Saturday, May 29, 2021

Doing It Right, Part 2

There is a lake in the infield at Indianapolis, but unfortunately for the announcers, it is not on the track, so Scott Dixon will not be able to demonstrate his ability to drive his car to victory across a body of water. 

I'm sure they have no doubt that he can do that, but it's too bad that he won't be able to demonstrate it for them. The other drivers are just there to provide contrast.


Thursday, May 27, 2021

Doing It Right

This coming weekend, at the Coca-Cola 600, each race car will carry on its windshield the name of a person who lost their life in service to this nation.


It’s not the first time NASCAR has done this, and it’s something that the organization has absolutely gotten right. The driver of the car almost always mentions the person being honored on his car in interviews,  he has spent time with that person’s family, and frequently the family is at the race.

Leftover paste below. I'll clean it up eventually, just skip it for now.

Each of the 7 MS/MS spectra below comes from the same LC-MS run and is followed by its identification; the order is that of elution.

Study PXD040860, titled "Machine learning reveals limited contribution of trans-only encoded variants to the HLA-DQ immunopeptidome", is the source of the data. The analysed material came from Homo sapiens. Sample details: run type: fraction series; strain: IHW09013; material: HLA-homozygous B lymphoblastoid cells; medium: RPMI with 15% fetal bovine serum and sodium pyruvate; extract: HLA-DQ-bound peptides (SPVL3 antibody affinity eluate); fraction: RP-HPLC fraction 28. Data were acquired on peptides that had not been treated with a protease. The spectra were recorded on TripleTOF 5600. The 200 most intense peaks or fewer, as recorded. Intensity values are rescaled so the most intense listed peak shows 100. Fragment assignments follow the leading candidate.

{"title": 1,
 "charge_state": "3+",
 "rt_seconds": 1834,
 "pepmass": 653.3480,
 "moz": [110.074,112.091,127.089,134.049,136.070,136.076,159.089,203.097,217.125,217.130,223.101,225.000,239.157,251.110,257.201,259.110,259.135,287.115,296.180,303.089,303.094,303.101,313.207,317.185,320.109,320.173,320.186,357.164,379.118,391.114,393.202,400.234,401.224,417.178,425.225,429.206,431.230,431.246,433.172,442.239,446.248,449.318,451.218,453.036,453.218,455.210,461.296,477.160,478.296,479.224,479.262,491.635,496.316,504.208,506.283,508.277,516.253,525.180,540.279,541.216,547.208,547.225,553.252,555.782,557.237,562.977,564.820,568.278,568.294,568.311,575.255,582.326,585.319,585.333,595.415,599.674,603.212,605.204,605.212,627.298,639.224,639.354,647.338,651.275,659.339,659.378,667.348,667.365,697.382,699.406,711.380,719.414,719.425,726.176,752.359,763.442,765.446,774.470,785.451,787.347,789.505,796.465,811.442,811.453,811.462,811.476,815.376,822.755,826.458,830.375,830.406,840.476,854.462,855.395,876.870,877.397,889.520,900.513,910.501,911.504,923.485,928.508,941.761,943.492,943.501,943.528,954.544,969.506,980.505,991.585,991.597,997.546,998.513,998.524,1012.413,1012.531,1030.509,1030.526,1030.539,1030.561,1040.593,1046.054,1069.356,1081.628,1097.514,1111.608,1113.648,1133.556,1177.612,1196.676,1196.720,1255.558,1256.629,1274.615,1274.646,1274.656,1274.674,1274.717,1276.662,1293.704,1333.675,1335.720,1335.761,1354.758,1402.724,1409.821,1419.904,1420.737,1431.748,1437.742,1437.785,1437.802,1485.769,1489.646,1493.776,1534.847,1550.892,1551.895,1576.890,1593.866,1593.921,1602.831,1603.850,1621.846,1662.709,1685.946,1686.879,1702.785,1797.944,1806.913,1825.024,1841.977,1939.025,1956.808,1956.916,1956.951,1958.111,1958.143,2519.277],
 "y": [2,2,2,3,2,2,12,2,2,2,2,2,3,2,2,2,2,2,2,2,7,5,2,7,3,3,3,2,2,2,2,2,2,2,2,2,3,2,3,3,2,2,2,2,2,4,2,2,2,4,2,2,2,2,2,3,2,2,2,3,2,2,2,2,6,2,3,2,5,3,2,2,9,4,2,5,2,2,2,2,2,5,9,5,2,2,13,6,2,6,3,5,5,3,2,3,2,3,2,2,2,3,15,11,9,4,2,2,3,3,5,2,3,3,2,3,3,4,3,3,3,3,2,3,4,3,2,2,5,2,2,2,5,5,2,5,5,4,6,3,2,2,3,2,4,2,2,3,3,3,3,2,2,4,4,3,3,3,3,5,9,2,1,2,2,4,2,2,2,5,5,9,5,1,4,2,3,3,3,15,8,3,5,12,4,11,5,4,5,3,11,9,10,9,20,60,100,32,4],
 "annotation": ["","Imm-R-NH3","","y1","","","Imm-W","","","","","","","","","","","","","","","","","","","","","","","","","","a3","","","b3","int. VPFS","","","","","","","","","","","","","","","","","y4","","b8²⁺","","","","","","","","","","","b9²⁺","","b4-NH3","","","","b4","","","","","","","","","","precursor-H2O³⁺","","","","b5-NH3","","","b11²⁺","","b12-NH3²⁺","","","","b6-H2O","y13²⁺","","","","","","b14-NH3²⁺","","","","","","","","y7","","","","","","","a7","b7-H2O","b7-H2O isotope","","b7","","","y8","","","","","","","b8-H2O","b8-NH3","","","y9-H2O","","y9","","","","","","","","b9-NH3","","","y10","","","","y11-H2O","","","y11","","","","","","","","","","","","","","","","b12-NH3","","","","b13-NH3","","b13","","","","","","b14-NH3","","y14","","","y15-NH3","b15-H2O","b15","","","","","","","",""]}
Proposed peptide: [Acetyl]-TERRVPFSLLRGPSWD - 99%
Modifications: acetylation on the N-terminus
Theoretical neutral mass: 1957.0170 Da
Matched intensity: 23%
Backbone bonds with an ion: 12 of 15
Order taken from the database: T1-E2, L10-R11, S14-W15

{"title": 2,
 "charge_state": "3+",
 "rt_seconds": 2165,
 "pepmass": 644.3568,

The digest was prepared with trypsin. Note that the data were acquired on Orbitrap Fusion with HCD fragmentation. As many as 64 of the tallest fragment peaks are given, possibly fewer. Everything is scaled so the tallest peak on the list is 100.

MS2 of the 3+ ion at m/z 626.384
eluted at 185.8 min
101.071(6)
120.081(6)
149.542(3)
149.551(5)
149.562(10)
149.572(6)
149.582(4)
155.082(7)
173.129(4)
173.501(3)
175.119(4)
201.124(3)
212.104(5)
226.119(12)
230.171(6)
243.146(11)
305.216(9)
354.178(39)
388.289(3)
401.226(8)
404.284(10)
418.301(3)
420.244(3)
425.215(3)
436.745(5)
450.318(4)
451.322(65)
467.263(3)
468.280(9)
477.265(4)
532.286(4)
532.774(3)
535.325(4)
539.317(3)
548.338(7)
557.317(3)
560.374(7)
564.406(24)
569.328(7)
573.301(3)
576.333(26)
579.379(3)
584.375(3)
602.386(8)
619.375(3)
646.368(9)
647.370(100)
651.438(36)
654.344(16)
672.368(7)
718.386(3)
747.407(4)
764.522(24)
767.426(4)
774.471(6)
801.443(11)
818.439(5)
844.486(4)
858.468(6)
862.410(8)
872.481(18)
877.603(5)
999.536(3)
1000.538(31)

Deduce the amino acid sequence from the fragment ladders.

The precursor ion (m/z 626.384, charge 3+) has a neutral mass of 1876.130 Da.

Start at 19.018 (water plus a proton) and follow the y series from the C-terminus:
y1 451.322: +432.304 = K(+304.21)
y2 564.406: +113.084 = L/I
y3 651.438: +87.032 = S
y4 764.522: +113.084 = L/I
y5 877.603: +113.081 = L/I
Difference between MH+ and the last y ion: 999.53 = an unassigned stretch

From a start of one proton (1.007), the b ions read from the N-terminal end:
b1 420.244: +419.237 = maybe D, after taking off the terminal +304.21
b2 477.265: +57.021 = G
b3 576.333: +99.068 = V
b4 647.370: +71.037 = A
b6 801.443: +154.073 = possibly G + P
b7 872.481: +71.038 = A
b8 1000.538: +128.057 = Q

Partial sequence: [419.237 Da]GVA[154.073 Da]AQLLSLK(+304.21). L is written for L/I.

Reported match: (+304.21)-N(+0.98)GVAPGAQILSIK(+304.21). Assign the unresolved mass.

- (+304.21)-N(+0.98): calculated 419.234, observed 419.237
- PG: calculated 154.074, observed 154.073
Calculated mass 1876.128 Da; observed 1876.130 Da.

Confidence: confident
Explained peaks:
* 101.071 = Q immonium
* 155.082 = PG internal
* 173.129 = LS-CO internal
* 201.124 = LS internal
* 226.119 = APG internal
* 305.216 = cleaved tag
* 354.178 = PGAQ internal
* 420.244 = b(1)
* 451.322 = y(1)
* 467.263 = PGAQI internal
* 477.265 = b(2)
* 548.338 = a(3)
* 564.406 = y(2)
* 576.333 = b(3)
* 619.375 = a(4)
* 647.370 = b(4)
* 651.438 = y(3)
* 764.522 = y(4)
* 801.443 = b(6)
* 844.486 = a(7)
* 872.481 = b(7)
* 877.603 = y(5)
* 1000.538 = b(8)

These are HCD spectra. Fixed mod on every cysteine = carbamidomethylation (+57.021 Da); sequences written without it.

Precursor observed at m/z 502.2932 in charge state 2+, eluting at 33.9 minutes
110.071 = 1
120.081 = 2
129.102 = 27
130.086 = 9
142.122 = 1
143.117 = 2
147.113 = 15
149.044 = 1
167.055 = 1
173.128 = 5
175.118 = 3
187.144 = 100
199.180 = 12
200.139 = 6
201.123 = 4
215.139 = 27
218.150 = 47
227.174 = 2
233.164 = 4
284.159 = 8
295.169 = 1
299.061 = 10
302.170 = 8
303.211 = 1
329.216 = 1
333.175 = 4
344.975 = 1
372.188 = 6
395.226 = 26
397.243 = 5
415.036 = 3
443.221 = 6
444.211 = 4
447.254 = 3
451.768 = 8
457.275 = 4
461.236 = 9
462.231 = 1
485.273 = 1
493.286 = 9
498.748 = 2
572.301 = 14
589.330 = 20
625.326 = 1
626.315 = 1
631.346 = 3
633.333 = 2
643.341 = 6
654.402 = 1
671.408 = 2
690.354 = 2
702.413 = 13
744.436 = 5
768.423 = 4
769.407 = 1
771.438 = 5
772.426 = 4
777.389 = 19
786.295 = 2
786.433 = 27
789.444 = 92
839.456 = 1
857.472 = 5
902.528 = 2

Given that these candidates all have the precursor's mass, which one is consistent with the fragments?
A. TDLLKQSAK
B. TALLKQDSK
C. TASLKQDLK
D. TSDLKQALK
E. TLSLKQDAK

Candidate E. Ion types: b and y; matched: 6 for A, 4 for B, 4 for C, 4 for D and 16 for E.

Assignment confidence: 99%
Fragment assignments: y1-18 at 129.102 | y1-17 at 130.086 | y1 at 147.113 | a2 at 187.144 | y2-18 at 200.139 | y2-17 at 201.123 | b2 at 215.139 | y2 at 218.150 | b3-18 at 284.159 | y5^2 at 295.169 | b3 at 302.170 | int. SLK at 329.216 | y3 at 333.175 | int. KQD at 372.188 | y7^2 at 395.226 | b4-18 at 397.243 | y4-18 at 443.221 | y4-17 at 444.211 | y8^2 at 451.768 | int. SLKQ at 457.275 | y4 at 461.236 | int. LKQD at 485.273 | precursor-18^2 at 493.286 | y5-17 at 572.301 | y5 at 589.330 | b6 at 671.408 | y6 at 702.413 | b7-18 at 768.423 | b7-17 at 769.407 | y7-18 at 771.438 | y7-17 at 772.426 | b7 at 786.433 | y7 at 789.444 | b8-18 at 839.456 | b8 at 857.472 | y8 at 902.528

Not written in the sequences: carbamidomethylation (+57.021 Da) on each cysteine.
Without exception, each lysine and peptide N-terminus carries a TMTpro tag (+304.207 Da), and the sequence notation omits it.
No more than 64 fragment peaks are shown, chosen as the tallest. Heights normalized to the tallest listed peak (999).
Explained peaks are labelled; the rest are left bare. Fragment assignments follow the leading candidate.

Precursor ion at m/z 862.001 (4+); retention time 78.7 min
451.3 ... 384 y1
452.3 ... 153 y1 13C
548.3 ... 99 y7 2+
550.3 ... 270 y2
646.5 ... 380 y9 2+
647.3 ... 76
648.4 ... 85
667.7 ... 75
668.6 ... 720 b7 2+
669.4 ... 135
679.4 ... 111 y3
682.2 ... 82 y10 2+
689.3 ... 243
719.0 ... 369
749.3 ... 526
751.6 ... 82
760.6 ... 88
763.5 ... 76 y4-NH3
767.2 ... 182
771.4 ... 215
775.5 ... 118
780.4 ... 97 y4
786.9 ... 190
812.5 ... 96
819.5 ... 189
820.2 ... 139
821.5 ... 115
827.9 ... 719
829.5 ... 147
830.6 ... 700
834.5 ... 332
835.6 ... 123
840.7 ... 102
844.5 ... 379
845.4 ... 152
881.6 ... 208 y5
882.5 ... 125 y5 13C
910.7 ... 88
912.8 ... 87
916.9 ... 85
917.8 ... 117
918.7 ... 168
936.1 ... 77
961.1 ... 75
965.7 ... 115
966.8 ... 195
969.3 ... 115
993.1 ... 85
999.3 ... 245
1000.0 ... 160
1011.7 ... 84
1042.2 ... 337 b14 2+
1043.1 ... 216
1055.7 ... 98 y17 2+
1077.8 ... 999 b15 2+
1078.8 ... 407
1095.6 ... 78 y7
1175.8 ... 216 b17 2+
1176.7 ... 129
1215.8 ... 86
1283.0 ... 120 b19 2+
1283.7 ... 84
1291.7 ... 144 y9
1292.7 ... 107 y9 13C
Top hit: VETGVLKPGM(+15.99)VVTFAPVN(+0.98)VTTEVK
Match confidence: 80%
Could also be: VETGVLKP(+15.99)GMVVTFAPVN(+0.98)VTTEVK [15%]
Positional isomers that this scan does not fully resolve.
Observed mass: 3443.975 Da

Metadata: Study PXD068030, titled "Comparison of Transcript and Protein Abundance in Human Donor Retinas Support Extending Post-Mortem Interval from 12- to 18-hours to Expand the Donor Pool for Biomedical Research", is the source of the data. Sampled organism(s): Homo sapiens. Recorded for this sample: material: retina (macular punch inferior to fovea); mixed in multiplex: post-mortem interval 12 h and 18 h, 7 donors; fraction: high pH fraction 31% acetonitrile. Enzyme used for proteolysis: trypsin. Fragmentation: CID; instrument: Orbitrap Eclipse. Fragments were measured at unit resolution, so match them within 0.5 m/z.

The announcers often speak about the honorees during the race as they feature a car. “The 29 car carries the name of…”


Thank you, NASCAR, for your respectful celebration of Memorial Day.


Wednesday, May 26, 2021

Modern Economics

From an article by Michael Hudson explaining why President Biden is refusing to cancel student debt ,

“The fact is, if the government were to write down all the student debt, it wouldn’t cost the government a penny right now. And that wouldn’t cost the banks a penny because the debt is owed to the government and the government would simply be canceling a future source of revenue.”